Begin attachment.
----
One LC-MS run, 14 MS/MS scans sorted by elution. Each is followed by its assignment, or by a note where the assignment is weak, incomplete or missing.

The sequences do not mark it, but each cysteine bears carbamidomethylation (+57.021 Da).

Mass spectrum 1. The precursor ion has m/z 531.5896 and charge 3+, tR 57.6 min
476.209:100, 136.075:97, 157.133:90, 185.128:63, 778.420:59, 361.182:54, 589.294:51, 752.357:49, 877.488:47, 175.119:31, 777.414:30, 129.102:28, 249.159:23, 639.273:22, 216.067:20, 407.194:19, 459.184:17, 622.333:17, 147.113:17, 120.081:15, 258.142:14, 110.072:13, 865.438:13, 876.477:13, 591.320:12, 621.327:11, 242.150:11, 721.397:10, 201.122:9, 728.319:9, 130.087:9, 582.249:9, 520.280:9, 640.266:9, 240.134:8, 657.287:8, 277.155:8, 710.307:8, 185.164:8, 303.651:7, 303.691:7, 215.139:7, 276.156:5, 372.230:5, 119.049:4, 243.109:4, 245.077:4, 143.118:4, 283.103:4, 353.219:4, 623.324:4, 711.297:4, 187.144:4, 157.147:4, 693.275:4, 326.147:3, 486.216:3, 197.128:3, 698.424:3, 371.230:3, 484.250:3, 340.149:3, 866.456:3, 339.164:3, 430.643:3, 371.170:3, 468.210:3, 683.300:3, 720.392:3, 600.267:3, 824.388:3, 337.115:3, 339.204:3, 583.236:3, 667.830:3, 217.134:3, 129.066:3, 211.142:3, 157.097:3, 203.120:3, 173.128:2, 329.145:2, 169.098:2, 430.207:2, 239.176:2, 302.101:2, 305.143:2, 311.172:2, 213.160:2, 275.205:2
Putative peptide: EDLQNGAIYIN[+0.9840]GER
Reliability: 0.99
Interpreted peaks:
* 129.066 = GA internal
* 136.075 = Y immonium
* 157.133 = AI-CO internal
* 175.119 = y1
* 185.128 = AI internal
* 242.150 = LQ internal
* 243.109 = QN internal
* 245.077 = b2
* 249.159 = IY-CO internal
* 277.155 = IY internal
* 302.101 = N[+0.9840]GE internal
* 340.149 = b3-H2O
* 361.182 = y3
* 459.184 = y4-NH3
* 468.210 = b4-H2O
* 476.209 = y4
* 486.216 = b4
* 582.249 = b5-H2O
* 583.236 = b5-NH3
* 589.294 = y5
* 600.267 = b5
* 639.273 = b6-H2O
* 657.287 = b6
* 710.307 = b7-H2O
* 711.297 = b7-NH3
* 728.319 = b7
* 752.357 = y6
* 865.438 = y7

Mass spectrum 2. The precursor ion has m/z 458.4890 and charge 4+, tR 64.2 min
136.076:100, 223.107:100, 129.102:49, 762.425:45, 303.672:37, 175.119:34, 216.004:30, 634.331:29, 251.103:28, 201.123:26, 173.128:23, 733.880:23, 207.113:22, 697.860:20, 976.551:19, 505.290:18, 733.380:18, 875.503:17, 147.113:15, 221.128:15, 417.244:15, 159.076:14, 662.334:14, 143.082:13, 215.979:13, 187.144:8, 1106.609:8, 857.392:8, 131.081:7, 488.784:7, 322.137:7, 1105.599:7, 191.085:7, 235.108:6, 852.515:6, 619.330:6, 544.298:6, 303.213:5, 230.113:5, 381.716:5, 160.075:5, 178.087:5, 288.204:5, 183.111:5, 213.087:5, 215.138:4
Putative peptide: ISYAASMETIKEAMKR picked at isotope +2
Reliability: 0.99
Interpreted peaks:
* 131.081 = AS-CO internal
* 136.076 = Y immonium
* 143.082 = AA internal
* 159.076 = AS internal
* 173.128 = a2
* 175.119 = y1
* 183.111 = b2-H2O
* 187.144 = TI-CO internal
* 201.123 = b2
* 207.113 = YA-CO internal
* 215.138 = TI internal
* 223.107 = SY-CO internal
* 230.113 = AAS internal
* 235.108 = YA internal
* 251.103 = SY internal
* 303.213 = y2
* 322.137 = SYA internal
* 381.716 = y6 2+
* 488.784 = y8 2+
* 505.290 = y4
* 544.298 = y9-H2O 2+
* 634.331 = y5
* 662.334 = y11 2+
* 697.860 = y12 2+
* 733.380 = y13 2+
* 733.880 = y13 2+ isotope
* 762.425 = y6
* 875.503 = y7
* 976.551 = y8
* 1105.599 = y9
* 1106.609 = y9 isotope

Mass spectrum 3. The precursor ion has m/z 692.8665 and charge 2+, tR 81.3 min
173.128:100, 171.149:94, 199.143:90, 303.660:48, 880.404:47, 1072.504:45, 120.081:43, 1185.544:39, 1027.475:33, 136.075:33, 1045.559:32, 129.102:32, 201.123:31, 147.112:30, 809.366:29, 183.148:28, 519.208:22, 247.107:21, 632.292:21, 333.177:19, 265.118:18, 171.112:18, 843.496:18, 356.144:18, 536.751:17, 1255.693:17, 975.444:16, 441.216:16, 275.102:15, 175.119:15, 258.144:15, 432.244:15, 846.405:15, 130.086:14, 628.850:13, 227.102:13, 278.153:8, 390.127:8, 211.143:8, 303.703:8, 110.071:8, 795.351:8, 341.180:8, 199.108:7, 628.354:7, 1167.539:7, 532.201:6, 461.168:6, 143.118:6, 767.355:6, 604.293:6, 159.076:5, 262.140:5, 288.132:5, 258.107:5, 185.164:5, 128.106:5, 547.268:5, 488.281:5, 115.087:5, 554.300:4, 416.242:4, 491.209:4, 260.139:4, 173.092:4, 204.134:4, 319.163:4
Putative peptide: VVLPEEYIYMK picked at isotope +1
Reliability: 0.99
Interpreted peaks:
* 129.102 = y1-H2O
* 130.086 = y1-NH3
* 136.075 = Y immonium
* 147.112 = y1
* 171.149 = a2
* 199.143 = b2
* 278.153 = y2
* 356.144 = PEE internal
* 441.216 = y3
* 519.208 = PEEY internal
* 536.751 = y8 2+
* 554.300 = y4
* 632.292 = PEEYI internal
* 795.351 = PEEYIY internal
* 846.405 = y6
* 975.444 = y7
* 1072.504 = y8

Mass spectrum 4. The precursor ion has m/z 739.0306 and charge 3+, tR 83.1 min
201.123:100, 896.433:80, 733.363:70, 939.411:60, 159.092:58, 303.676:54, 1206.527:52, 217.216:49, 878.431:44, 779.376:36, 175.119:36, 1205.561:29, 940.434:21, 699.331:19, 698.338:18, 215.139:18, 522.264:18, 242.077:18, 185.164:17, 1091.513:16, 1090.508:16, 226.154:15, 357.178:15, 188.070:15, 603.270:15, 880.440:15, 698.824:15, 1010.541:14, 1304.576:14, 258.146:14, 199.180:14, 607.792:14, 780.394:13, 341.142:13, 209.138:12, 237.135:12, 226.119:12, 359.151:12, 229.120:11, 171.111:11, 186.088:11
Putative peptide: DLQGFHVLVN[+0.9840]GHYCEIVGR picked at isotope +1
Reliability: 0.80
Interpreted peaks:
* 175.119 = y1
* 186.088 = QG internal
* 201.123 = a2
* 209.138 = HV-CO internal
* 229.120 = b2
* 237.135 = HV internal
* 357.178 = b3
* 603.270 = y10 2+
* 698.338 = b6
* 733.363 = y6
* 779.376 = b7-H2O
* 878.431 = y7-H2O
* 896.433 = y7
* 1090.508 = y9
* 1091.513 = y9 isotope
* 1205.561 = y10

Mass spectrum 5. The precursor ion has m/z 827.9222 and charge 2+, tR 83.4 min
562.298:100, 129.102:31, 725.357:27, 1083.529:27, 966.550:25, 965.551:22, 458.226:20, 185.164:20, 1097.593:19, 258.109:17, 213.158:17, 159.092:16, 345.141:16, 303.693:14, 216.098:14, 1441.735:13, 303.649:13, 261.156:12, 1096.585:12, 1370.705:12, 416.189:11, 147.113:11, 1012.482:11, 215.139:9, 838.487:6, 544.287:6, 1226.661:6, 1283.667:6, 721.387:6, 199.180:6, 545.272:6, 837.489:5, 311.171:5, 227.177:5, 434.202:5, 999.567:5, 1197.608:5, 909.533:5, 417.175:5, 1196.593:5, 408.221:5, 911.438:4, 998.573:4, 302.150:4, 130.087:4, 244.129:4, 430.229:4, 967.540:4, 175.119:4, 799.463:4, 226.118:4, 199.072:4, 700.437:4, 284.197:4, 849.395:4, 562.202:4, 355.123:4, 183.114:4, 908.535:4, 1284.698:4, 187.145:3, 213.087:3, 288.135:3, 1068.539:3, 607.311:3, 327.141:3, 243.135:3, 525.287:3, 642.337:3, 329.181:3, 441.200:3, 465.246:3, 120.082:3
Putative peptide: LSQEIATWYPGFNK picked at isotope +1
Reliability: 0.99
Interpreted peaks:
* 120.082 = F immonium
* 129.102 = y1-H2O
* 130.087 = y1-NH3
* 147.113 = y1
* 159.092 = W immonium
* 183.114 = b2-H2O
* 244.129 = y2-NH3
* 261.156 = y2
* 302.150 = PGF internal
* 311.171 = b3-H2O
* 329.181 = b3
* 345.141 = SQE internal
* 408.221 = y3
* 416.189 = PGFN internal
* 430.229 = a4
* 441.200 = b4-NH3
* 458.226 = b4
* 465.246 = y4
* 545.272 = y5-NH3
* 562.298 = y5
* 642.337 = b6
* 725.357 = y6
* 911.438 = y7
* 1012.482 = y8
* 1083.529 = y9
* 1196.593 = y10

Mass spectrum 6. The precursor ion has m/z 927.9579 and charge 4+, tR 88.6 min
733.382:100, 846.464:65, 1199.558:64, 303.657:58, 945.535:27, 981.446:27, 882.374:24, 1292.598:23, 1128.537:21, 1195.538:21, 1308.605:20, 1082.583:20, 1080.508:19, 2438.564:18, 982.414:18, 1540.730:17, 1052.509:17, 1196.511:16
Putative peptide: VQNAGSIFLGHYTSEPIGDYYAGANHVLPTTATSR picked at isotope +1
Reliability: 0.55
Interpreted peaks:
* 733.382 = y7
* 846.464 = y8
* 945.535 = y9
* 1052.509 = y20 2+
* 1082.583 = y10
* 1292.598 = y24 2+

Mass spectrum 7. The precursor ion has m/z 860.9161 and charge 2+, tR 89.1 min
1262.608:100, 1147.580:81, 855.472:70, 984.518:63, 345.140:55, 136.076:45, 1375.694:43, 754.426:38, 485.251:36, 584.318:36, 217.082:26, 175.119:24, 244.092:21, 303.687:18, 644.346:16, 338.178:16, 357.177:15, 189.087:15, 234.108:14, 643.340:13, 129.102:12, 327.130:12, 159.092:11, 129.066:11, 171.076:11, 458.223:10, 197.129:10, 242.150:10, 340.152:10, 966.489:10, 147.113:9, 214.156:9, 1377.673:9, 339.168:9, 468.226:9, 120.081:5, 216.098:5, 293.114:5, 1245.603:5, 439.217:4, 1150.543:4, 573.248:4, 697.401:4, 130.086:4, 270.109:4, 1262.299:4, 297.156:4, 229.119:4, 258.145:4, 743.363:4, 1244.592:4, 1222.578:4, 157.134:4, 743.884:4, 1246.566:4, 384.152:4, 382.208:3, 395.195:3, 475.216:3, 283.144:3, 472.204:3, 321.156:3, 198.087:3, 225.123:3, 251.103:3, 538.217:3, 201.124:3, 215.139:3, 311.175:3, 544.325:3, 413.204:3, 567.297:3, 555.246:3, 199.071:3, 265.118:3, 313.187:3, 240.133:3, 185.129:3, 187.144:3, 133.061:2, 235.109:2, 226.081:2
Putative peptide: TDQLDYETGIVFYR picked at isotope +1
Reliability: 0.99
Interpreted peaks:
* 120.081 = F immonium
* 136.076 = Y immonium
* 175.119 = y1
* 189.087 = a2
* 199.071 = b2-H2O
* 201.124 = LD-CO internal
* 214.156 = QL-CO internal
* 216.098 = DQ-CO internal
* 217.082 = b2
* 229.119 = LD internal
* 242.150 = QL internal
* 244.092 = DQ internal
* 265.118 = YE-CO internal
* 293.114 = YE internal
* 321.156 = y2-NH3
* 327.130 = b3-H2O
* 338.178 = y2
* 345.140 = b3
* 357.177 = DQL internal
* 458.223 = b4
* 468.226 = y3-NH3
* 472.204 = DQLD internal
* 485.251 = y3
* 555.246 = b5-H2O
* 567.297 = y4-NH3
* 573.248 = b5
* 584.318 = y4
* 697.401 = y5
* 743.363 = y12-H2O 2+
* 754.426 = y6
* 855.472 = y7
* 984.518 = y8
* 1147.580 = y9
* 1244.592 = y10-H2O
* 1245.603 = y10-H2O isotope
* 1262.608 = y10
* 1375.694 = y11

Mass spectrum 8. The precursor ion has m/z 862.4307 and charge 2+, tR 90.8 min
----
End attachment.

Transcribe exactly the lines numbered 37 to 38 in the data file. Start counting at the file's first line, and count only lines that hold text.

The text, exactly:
136.076:100, 223.107:100, 129.102:49, 762.425:45, 303.672:37, 175.119:34, 216.004:30, 634.331:29, 251.103:28, 201.123:26, 173.128:23, 733.880:23, 207.113:22, 697.860:20, 976.551:19, 505.290:18, 733.380:18, 875.503:17, 147.113:15, 221.128:15, 417.244:15, 159.076:14, 662.334:14, 143.082:13, 215.979:13, 187.144:8, 1106.609:8, 857.392:8, 131.081:7, 488.784:7, 322.137:7, 1105.599:7, 191.085:7, 235.108:6, 852.515:6, 619.330:6, 544.298:6, 303.213:5, 230.113:5, 381.716:5, 160.075:5, 178.087:5, 288.204:5, 183.111:5, 213.087:5, 215.138:4
Putative peptide: ISYAASMETIKEAMKR picked at isotope +2